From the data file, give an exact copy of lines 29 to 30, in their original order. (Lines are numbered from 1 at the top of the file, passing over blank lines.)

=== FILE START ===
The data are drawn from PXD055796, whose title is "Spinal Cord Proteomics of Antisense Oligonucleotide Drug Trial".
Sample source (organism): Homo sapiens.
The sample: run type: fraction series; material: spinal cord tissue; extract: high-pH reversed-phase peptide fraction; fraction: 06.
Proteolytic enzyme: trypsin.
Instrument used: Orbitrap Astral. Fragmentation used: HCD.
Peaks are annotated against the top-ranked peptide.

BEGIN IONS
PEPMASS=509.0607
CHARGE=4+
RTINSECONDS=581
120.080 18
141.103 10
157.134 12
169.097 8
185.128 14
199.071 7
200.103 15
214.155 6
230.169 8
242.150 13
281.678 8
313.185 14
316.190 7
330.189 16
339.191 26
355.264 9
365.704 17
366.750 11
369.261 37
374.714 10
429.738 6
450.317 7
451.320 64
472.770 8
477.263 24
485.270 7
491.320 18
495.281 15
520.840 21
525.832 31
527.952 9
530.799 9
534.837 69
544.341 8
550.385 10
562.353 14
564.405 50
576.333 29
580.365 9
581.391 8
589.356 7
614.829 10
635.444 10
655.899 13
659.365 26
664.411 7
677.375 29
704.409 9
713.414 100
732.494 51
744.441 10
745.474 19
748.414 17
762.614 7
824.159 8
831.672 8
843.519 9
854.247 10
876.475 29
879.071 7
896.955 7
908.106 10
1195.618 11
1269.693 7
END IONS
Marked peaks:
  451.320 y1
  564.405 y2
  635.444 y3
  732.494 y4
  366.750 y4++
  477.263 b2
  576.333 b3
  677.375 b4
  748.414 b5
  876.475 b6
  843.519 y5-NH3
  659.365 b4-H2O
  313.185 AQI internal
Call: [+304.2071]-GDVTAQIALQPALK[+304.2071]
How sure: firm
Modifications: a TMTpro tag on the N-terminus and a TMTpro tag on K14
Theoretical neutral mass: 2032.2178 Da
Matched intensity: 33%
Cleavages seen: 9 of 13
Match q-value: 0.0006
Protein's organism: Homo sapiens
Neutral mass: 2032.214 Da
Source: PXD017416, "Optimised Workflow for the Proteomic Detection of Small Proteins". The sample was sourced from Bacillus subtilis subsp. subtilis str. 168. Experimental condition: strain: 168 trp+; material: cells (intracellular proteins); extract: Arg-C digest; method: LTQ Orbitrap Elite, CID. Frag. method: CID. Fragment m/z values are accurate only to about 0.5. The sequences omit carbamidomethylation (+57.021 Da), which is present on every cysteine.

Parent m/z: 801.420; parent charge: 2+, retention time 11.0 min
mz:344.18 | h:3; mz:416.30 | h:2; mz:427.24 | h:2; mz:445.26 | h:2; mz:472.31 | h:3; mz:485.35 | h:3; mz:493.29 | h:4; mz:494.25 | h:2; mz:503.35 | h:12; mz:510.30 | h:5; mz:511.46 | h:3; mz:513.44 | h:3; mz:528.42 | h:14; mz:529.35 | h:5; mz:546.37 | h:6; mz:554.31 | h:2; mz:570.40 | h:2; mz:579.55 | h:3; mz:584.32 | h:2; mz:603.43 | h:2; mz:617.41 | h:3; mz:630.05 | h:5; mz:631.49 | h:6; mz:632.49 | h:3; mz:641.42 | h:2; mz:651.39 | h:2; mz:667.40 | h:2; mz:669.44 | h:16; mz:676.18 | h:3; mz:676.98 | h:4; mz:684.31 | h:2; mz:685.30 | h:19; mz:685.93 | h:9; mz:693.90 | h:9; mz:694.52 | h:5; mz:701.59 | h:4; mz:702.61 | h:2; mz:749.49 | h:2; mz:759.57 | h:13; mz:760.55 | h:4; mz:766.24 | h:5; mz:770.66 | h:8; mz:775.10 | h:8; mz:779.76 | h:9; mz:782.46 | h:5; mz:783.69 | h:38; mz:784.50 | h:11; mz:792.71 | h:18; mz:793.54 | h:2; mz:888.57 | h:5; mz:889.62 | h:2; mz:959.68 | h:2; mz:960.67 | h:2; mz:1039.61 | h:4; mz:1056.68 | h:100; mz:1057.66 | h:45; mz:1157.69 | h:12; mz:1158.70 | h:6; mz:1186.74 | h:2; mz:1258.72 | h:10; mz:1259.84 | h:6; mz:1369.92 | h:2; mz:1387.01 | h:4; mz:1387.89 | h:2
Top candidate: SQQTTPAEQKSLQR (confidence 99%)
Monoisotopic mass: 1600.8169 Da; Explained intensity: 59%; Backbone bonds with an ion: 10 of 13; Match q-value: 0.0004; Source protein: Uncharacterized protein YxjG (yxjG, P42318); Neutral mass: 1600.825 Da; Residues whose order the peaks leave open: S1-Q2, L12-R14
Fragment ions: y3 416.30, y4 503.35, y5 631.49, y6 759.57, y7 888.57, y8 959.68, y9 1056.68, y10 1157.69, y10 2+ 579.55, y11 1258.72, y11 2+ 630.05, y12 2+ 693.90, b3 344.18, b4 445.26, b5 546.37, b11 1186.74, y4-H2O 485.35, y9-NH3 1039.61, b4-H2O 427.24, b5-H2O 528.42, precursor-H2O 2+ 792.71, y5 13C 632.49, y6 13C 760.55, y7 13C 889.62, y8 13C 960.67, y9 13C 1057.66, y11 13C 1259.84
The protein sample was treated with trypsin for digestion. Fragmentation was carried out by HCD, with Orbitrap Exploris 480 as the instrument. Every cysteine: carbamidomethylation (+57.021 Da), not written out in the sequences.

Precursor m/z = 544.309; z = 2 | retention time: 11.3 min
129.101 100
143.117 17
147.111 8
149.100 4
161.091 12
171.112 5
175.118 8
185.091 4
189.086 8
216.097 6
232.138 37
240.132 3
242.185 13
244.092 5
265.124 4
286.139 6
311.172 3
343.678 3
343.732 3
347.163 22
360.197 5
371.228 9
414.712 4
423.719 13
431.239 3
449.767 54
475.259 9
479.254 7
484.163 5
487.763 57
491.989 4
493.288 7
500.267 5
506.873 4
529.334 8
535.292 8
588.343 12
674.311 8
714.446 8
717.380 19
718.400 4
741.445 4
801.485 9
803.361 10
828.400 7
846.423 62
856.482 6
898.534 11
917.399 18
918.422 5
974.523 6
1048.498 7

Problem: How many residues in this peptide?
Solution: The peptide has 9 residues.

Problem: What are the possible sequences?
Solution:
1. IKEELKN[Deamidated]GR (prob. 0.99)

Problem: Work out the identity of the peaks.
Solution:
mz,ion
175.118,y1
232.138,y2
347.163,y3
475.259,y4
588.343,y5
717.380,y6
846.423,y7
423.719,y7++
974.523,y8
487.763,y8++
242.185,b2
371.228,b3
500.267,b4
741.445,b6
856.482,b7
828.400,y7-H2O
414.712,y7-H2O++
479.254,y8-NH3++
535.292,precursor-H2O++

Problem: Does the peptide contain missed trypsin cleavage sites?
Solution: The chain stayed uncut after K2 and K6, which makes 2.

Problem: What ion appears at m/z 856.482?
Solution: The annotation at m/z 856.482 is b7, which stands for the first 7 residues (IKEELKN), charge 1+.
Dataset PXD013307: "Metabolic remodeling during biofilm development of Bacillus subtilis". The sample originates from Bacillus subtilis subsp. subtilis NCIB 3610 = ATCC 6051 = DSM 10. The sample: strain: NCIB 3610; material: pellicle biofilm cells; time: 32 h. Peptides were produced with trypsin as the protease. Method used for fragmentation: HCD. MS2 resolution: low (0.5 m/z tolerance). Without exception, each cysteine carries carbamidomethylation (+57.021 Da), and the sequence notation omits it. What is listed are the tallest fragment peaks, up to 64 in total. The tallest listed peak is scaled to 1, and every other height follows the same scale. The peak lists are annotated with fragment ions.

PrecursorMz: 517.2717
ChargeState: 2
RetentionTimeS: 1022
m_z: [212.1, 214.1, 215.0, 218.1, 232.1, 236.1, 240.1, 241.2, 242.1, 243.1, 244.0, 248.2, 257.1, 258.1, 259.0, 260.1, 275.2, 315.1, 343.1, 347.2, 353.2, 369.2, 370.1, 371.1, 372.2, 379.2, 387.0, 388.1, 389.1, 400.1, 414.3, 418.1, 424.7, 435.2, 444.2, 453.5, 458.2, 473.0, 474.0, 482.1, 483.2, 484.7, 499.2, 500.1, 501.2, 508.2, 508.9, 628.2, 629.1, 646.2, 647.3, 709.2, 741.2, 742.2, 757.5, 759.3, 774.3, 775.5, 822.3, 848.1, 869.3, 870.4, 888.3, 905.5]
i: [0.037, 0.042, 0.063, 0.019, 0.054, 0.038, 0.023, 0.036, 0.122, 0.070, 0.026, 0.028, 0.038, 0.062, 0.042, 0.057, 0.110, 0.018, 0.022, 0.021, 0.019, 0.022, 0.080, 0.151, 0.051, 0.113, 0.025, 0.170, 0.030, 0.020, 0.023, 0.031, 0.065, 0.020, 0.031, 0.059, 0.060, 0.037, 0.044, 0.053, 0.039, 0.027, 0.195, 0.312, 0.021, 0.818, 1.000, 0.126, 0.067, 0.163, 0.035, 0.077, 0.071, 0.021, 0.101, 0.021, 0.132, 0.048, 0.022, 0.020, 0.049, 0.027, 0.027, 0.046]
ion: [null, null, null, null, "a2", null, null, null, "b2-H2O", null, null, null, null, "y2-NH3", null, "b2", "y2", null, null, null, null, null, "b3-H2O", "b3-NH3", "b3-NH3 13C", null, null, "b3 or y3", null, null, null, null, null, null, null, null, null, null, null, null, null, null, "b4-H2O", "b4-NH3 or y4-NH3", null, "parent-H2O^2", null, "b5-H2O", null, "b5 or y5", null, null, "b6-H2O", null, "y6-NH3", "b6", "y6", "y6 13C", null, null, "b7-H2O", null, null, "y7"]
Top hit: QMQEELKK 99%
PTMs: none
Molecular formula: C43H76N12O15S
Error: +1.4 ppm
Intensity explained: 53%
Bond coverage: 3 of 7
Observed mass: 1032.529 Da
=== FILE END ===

369.261 37
374.714 10